Institutional investors will buy stakes in private equity companies
20 October 2016
Ian Barnard, partner at Capital Generation Partners also says low private equity returns will mean investors look for better returns in direct investing
Is there too much cash in the private equity sector?
Private equity general partners (those who raise capital from cash rich institutional investors) will tell you that the problem is not that there is too much cash but that there are insufficient attractive deals. They are, though, two sides of the same coin. Central bank policy has forced investors out along the risk curve. This process has been going on for years and, now, the wall of money has arrived at the door of private equity. General partners are raising their largest ever funds. Thus far, however, good managers have exercised discipline in spending their money. But good managers will also tell you that, regardless, future returns will be muted compared to those in the past.
How will Brexit uncertainty affect sales of UK private equity backed businesses?
The relative winners in the aftermath of Brexit will be UK businesses with an export trade. Good UK private equity managers have built portfolios of companies with some non-sterling revenue. Those businesses exposed to domestic demand may have a trickier time in the medium term and we expect to see the better private equity managers intervening in portfolio companies to re-position their business post-Brexit.
Are corporates willing to spend more money on buyouts than private equity companies?
We are seeing strong demand from strategic buyers. This is good for GP’s (general partners) selling assets but adds competition to them trying to deploy the huge funds that they have raised. Generally strong stock prices and high cash levels support corporate buyers. They are choosing to deploy their cash by adding existing businesses rather than organic investment in new capacity.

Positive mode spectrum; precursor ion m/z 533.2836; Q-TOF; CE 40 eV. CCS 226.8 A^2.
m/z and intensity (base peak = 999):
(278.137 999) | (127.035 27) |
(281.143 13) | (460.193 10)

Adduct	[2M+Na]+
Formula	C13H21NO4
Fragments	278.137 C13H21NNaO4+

Is bank debt difficult to obtain for private equity houses? What impact does it have on investments and returns?
Debt is generally available to private equity houses with good track records. Indeed, one of the reasons company managements team up with private equity sponsors is to gain access to debt, particularly in the small and mid-cap buyout area. Whilst debt multiples have risen, the balance sheets of portfolio companies are generally not as levered as before the crisis as the equity contribution remains strong. But expected returns will be lower than in the past.
Any trends you can tell us about?
Private equity is a mature business reflected in the relative ageing of many key persons. We expect to see more deals where institutional investors buy stakes in private equity GPs in order to allow ageing founders to cash out. Then, established private equity businesses will continue to diversify their product offering. In particular, we expect managers that, over time, have grown out the small and mid-cap space to return to this sector by launching mid funds alongside their now larger cap offering. Finally, low expected returns will lead more investors to experiment with direct investment models, removing private equity partners.